Tag Archives: ‘on killing’

American Sniper and National Sentiment: Or “It’s okay it didn’t win an Oscar.”

I waited for Oscar’s night this year with a peculiar interest. As a historian, I was curious to see how the movie ‘American Sniper’ would fare in the “Best Movie” category.  I have read and watched quietly these past few weeks with sometimes amused and sometimes concerned observations to the remarks and news articles surrounding the hullabulloo of the movie: ”  It was a great movie.  Kyle is a hero.  Kyle is a psycho. it was a terrible movie. ”  Since its not exactly historically accurate, I was fine with it’s loss.   There were, however, many who saw it as an affront to patriotism somehow – as if the Oscar loss was a personal assault on the entire armed forces.  The discussions leading up to the Oscar’s and the aftermath are missing a couple of points in this thinker’s opinion.


A couple of observations about Kyle himself:  Number one, our armed forces are well versed in brainwashing our soldiers, sailors, and pilots in order for them to perform the acts of war they are asked to perform. Author and psychologist David Grossman in his compelling book ‘On Killing’ delves into the process our military instituted after it was noticed that men were naturally psychologically averted to looking a fellow human being in the eye and killing him (there were some exceptions, but that is point number two).  In other words, we found out during earlier world wars that homo sapiens avoided intentional harming of one another and began an all out program of rewiring the brains of our young men and women in order to overcome this instinct. For example, during shooting practice, they were no longer shooting at other men, or even the enemy, instead they were coolly and objectionably shooting at ‘targets’.  As a sailor, especially as a  sniper, Kyle would have undergone this brainwashing.  My guess however, is that Kyle didn’t need much help to overcome any reserves he had about looking at a human through a scope and ending it’s life which brings me to point number two as promised.  In the same book, Grossman mentions an important detail that is possibly applicable to Kyle: there are exceptions to rule. Approximately two percent of us humans are naturally psychotic – that is, to take someone’s life has no impact on the conscious of a psychotic.  For these few outliers, sniping is a perfect career.

So while I witnessed that Kyle was being glorified by the movie as a war hero, I was absolutely in agreement with those who spoke out against the idea that this is a normal human and should be placed on a pedestal.  The reality is much more grim, in fact it is positively mournful that some of us have the ability to harm others of us without remorse. Chris Kyle is not the same person when seen from this perspective.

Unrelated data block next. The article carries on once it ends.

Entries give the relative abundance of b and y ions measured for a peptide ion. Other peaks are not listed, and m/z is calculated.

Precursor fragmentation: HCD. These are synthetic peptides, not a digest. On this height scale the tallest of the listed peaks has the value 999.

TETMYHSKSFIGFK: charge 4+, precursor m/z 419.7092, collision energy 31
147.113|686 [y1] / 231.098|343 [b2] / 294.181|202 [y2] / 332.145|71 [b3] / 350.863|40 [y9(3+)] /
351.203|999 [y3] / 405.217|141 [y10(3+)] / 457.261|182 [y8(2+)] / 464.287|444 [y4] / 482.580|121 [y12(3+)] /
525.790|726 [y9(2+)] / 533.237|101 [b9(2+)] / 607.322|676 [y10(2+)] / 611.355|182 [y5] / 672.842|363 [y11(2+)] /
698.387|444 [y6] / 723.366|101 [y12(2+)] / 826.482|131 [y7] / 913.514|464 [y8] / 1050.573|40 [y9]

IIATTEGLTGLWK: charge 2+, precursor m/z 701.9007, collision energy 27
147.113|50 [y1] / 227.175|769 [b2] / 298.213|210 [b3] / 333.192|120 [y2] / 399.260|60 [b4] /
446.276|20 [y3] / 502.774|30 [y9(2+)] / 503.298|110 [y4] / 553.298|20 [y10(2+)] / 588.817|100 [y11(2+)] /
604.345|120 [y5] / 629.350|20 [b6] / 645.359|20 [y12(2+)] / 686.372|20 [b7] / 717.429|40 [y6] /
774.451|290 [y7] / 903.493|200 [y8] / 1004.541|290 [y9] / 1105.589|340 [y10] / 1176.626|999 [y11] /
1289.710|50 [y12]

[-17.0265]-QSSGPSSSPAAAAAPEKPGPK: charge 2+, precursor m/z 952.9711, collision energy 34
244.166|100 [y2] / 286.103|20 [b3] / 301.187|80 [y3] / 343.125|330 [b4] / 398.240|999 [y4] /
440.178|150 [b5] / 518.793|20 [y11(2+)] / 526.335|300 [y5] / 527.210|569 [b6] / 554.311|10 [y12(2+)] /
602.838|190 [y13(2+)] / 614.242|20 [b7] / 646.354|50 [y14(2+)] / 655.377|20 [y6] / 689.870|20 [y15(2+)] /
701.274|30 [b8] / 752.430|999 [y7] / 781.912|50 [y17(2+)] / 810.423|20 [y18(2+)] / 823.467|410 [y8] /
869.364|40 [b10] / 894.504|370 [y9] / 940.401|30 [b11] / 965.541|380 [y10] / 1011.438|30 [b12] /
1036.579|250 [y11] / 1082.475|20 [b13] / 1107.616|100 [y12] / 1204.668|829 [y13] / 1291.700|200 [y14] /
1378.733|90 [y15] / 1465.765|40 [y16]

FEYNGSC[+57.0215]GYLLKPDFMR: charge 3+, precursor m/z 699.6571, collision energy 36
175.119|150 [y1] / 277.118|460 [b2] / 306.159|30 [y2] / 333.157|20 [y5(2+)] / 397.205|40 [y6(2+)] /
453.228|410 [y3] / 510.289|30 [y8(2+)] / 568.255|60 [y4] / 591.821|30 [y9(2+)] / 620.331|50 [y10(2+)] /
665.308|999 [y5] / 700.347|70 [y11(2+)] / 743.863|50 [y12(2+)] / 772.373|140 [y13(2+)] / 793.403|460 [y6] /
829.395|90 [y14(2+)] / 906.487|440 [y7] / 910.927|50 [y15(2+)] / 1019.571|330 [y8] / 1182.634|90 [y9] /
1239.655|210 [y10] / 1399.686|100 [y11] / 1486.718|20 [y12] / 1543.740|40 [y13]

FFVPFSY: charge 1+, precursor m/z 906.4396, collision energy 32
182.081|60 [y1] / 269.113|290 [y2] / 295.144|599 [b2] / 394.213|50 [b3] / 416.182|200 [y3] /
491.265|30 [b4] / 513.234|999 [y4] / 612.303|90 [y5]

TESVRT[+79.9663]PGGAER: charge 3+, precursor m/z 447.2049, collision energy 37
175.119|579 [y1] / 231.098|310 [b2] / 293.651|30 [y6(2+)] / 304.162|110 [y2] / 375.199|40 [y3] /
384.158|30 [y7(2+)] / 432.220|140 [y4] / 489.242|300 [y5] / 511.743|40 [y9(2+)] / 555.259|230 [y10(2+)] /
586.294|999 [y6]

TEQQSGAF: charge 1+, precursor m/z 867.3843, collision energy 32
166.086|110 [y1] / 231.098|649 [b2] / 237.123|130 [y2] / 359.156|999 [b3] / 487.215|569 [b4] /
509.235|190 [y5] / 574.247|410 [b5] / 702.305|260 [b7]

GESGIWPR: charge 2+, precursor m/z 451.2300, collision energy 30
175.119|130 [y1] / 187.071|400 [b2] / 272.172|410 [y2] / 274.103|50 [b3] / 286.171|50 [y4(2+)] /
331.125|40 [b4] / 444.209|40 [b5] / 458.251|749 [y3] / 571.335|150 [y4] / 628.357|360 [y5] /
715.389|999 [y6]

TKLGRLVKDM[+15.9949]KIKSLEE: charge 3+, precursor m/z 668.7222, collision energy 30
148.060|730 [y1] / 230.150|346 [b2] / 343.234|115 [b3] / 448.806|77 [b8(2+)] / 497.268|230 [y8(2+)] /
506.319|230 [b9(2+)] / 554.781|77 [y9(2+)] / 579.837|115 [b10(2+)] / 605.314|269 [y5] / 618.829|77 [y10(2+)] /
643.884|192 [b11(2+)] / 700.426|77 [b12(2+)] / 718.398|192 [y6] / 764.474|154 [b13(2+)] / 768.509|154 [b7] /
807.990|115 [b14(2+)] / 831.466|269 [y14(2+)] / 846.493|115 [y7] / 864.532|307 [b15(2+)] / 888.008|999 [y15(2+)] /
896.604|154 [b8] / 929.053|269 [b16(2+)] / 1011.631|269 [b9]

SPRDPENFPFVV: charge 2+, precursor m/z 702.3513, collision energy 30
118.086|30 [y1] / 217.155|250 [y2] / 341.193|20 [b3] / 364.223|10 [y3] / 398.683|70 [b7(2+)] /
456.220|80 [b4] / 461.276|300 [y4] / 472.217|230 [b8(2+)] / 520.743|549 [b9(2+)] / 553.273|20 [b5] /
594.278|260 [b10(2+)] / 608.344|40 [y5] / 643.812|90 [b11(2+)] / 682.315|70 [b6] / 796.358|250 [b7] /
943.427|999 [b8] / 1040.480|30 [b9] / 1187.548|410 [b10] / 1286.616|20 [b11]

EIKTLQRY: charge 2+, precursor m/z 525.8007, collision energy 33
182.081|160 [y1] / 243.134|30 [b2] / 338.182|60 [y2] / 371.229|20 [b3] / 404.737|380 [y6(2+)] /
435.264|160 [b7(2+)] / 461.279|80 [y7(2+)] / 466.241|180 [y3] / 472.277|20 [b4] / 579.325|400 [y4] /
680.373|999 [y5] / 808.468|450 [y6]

On an entirely different level, I noticed that underpinning the positive comments is a roiling, boiling mass of misplaced patriotism that is quite frankly scary and something worth our time to consider. What I really mean by the diplomatic term ‘misplaced patriotism’ is jingoism.  See, I’m not so sure we understand that there’s a fine line between loving one’s nation (patriotism) and possessing a self-righteous superiority in one’s nation to the point that it is infallible (jingoism).  It’s really okay to love my country and the values it presumably exemplifies, it’s also really okay not to love the things my country has sometimes done in the name of those values.  And it’s really okay to speak out against our perceived pristine image, we should be grown up enough to recognize our shortcomings – how else can we address them to become a better nation?  On the other hand, embracing a jingoistic, ‘our way is the only way’ atmosphere allows us to become the very monster we purport to defeat.  I mean, is there really much difference from a “Bomb ’em all and let god sort ’em out” mentality and a “Bomb ’em all because they’re not muslim” mentality?

Is there?

So it was with relief that I woke up this morning to find that something called ‘Birdman’ won the award and not ‘American Sniper’.  I was concerned that a win might endorse this skewed presentation because it sorely misses a couple of disconcerting details which would behoove us to consider a bit more as a nation.

And here’s to Grand Budapest Hotel….because that flick was fecking hilarious!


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